‘Bill Traylor: Chasing Ghosts’ Review: An Ex-Slave and Elusive Artist Reclaims His Buried Place in History

‘Bill Traylor: Chasing Ghosts’ Review: An Ex-Slave and Elusive Artist Reclaims His Buried Place in History
Bill Traylor was born into slavery on a Benton, Alabama cotton plantation in 1853, but he died 96 years later as an artist then forgotten by history not far away in Montgomery in 1949. , and “Bill Traylor: Chasing Ghosts” effectively manages to do so in a punchy 70 minutes filled with a mix of clever, theatrical flourishes that don’t eclipse the artist himself. The film offers an insightful window into the jagged wonder of the bracingly modernist drawings he etched onto scraps of cardboard in his late 80s, when he was at the end of his life, looking back on days on the plantation, and on a lifetime spanning the eras of slavery, Reconstruction, and Jim Crow segregation.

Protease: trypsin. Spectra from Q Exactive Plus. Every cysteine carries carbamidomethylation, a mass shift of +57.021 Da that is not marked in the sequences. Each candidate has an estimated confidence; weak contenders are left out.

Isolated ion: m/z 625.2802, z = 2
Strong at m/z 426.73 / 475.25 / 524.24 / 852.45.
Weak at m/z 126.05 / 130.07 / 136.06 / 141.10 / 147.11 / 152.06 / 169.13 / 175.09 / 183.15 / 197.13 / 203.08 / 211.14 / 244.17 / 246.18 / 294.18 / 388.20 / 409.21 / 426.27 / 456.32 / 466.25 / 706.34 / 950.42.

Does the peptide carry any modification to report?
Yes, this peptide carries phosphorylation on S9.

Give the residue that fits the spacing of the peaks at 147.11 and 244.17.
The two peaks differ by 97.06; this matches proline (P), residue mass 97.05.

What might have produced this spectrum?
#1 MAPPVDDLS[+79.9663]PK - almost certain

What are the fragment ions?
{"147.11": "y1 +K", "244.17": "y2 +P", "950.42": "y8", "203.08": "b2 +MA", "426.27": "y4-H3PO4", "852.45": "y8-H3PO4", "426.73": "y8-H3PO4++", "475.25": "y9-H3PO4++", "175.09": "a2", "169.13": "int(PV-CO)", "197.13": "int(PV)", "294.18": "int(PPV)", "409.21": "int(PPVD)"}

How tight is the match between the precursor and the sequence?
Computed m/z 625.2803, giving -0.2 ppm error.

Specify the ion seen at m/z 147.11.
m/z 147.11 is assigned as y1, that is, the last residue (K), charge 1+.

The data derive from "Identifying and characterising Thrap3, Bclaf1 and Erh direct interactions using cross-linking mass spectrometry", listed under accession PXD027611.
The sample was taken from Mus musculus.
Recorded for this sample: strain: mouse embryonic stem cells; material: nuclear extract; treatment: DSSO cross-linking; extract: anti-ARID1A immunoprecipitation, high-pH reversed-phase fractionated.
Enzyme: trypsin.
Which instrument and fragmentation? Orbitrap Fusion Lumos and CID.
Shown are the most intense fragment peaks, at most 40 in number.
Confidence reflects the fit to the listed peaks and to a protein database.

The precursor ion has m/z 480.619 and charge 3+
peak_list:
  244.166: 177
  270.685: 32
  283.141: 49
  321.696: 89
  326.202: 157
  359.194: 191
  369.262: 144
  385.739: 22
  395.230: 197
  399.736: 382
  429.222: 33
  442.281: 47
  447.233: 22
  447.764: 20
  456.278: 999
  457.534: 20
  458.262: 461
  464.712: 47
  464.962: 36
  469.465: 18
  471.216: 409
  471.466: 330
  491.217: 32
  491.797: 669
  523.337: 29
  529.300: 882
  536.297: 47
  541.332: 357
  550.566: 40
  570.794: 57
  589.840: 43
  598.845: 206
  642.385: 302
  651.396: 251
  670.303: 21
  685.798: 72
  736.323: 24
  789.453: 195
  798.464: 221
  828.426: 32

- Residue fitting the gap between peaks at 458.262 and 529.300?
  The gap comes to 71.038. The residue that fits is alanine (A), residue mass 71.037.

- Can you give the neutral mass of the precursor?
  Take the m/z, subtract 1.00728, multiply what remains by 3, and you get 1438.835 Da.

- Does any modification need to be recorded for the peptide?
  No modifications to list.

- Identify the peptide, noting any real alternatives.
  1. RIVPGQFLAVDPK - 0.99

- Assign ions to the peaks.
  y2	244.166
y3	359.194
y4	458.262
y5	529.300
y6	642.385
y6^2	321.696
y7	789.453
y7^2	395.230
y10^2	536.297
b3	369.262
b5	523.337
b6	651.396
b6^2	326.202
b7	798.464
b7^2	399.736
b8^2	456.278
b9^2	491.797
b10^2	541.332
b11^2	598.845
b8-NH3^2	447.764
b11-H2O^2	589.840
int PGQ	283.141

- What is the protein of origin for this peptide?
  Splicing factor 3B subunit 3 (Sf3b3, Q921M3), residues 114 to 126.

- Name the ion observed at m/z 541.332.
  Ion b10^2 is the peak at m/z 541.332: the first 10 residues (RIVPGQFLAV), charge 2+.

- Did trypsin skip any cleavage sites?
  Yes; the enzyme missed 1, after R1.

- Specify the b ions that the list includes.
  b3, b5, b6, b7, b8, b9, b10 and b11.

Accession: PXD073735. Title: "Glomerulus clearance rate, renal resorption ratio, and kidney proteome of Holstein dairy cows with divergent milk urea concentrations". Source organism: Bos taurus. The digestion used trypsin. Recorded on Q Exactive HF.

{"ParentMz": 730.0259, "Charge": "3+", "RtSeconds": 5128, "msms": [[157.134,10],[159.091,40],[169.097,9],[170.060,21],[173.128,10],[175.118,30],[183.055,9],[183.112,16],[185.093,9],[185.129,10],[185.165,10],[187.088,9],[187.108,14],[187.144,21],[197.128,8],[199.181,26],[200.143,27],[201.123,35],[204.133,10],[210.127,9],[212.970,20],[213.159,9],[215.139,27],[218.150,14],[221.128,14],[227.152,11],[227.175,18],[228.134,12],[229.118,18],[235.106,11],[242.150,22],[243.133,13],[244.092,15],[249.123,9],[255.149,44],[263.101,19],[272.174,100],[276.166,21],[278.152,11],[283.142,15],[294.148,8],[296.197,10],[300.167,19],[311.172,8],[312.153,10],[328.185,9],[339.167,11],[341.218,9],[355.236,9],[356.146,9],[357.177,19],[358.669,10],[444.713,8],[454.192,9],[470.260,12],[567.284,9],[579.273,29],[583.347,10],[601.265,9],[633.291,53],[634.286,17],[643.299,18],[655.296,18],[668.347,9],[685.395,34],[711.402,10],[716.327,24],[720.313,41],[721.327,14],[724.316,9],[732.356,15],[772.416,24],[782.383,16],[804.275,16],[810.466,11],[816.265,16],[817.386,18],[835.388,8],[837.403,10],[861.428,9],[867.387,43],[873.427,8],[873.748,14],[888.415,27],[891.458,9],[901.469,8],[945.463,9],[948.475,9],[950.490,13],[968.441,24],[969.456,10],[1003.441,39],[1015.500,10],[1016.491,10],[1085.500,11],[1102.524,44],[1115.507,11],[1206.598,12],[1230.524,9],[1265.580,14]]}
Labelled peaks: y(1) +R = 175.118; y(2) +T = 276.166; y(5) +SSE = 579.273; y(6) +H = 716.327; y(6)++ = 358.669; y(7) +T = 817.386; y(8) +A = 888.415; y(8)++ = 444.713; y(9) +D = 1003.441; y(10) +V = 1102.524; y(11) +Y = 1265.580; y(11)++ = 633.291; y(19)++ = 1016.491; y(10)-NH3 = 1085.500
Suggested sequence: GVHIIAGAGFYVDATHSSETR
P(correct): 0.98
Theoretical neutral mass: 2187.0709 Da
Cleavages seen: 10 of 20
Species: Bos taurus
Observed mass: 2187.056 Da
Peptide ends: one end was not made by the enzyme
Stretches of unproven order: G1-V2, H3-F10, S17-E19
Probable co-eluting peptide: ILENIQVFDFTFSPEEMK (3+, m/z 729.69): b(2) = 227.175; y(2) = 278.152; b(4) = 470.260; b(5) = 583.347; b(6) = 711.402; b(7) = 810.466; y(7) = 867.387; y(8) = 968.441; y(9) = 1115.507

Why was Traylor mostly omitted from history for so long? The framework of American Black art in the mid-20th century, this documentary argues, didn’t exist in any robust way. But “Chasing Ghosts” isn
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